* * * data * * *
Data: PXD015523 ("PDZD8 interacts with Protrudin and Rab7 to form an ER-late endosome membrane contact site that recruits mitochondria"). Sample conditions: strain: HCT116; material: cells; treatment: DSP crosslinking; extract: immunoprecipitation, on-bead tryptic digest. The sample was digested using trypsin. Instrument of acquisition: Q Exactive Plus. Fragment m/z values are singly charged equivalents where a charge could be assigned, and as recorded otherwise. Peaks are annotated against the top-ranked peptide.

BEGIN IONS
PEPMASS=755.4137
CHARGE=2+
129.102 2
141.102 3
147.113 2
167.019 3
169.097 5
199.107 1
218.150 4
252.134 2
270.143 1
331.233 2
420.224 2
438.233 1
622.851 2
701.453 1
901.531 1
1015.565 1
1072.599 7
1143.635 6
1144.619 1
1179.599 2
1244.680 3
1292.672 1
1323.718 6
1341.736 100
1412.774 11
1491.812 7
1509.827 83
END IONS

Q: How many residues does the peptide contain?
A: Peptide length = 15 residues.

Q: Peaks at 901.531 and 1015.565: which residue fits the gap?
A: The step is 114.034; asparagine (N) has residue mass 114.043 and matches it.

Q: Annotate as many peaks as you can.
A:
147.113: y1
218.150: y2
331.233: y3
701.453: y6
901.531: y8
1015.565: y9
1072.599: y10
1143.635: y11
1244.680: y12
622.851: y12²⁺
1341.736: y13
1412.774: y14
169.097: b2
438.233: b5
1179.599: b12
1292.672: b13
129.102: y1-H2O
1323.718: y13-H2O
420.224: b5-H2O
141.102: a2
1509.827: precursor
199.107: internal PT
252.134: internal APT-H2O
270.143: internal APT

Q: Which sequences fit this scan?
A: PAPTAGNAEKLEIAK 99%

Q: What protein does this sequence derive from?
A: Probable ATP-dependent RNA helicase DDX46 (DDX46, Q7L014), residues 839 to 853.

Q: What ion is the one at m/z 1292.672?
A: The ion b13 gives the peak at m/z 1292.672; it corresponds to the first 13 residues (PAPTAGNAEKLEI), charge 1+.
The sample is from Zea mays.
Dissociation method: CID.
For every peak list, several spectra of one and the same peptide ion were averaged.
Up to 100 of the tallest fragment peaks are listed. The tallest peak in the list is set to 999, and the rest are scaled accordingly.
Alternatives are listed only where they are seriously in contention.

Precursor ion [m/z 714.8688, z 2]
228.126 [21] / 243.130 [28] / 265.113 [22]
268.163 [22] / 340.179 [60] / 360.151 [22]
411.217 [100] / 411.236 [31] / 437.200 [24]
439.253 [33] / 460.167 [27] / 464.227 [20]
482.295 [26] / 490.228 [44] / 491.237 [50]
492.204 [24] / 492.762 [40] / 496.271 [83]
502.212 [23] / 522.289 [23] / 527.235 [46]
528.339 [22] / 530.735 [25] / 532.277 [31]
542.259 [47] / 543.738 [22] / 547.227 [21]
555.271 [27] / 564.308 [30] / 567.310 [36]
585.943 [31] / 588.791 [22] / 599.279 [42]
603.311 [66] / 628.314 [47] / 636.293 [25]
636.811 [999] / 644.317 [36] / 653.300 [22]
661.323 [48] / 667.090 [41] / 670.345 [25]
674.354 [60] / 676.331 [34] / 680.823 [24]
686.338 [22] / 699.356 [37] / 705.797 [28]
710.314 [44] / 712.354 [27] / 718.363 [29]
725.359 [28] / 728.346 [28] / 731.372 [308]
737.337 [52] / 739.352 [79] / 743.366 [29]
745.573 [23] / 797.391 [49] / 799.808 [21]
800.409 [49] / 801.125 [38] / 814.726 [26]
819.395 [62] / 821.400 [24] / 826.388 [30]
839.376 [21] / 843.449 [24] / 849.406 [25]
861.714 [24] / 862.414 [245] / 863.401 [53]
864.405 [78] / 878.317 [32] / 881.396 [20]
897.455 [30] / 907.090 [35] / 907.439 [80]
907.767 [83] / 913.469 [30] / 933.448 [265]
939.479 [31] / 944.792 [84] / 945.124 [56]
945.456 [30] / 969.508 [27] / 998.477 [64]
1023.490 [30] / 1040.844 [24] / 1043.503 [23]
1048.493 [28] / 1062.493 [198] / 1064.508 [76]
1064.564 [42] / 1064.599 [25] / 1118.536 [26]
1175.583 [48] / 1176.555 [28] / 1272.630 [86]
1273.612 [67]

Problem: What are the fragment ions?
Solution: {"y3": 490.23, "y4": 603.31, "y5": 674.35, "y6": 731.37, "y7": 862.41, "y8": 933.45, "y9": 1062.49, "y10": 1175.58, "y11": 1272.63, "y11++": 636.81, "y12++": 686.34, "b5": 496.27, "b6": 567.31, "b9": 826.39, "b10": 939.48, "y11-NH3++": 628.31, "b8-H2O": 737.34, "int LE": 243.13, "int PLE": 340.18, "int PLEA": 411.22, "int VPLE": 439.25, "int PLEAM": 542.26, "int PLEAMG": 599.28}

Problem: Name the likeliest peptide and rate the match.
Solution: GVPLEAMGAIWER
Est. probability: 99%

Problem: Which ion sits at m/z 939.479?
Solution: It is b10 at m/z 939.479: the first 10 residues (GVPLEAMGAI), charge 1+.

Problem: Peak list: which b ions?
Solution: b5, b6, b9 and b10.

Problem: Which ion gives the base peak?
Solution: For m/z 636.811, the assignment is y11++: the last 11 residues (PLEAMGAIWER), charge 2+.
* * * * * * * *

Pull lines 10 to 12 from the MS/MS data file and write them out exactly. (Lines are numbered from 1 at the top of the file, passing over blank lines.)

199.107 1
218.150 4
252.134 2